Farhan Siki – Stencils on the Strongbox

Big Deal, 2014, Acrylic, spray paint on canvas, 180 x 200 cm
Homo Machinus #2, 2015, spray paint on canvas. 135 x 135 cm
At the beginning #7. 2015. Acrylic, spray paint on canvas. 200 x 200 cm
A & E Now #3, 2015. Spraypaint on canvas. 170 x 145cm
What are you trying to erase? #2, 2015. Alkyd enamel, spray paint on canvas. 87 x 76 cm
Big Deal, 2014, Acrylic, spray paint on canvas, 180 x 200 cm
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From his beginnings as street artist in Yogyakarta, Farhan Siki has become one of the most sought-after Indonesian artists to international collectors. His trademark stencil paintings address contemporary society and consumer culture.

TEXT: Naima Morelli
IMAGES: Courtesy of the artist


Homo Machinus #2, 2015,  spray paint on canvas. 135 x 135 cm
Homo Machinus #2, 2015, spray paint on canvas. 135 x 135 cm

Farhan’s non-linear path to contemporary art has laid the foundations for his current work. An history and literature major, he followed extracurricular art courses at University, then went straight into advertising. Making stencils and cutting out paper for a living, his day-job proved itself an important training for Farhan’s art. Not only the advertising field thought him a few technical skills, but also informed the content of the artist’s current practice.

Fahran Siki’s latest show “Trace”, curated by Rifky Effendi, is currently in view at the most unlikely of the spaces for a street artist – the bank Banca Generali in Milan. For the exhibition the artist interpreted the icons of Western art history, from Leonardo Da Vinci’s “Vitruvian man”, to the Bauhaus, re-mixing them with logos and tropes of today’s materialistic society.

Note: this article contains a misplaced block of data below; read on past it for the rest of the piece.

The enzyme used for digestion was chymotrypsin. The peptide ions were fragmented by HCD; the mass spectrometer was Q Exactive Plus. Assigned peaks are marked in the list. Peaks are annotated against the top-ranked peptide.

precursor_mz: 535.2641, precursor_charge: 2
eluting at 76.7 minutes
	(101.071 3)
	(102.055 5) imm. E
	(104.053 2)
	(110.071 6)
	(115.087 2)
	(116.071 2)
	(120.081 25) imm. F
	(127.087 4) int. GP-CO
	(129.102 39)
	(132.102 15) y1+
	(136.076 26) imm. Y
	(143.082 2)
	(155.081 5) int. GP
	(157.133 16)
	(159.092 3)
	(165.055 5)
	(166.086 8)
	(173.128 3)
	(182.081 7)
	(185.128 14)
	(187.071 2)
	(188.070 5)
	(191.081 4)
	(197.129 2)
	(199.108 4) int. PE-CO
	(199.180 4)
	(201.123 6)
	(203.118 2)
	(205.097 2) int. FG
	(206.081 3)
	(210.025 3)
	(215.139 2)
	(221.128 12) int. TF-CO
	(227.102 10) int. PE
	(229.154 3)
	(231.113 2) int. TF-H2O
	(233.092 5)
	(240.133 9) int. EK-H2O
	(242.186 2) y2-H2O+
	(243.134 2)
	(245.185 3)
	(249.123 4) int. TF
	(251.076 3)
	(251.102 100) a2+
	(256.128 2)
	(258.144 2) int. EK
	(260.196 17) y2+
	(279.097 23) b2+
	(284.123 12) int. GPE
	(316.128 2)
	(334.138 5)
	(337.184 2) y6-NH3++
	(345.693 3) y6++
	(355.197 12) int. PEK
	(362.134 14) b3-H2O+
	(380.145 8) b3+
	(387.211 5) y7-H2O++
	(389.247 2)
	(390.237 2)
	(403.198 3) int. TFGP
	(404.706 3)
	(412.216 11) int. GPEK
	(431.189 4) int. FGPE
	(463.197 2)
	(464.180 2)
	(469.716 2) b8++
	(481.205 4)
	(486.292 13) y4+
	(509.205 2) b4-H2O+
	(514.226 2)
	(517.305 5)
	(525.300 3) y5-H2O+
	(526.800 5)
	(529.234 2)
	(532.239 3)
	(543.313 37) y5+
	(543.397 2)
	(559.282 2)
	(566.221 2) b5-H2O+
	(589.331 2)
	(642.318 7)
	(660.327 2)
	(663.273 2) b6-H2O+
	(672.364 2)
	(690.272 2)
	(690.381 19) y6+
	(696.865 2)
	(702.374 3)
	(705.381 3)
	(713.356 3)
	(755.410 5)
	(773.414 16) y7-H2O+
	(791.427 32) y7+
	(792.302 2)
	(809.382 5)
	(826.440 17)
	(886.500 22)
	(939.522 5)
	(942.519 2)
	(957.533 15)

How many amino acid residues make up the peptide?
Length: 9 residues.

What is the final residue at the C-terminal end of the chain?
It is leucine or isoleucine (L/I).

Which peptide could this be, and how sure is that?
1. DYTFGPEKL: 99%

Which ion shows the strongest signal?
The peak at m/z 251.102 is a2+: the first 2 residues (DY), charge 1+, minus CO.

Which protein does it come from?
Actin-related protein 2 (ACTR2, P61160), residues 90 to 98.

Even though Fahran is the darling of high-end galleries like Primo Marella, the artist has never lost touch with the street. Wherever he goes, he is always genuinely interested to bond with local artistic communities and explore the social impact of street art.

Your work appears like a stark critique of capitalism and consumer culture, but at the same time you seem fascinated with the aesthetics associated with it. Are you interested in conveying a specific message?

With my work I don’t want to make a direct commentary. I’m much more interested in creating juxtapositions between seemingly opposite concepts and images, the past and the present, the good and the evil – showing that in the end they might not come from radically different places. I’m happy that whoever sees my work can have their personal take on it. Every contemporary artist has to accept that his work will be subjected to multiple interpretations – unless, of course, he’s a propaganda artist!

 

At the beginning #7. 2015.  Acrylic, spray paint on canvas. 200 x 200 cm
At the beginning #7. 2015. Acrylic, spray paint on canvas. 200 x 200 cm

Can you tell us about the work in the exhibition at Banca Generali? Was it made specifically for the show?

Yes, the exhibition consists of roughly 26 works. For the show I elaborated images from Western art history, the Renaissance and modern art and mixed it with symbols from our modern lifestyle. I’m interested in questioning people’s understanding of history. For example, the Renaissance is considered one of the greatest achievements of European culture. In the show I have this work called Now#1 with the quote from Latin poet Ovid saying “Prisca juvent alios: ego me nunc denique natum gratulor”, which means: “Let others praise ancient times; I am glad I was born in these”. The writing is next to a stylized image of Milan’s Duomo, a smiling emoticon and some graffiti.

 

You like to put high brow and low brow next to each other. In this regard, you have to admit that to have an exhibition in a bank is quite ironical for an artist coming from the street!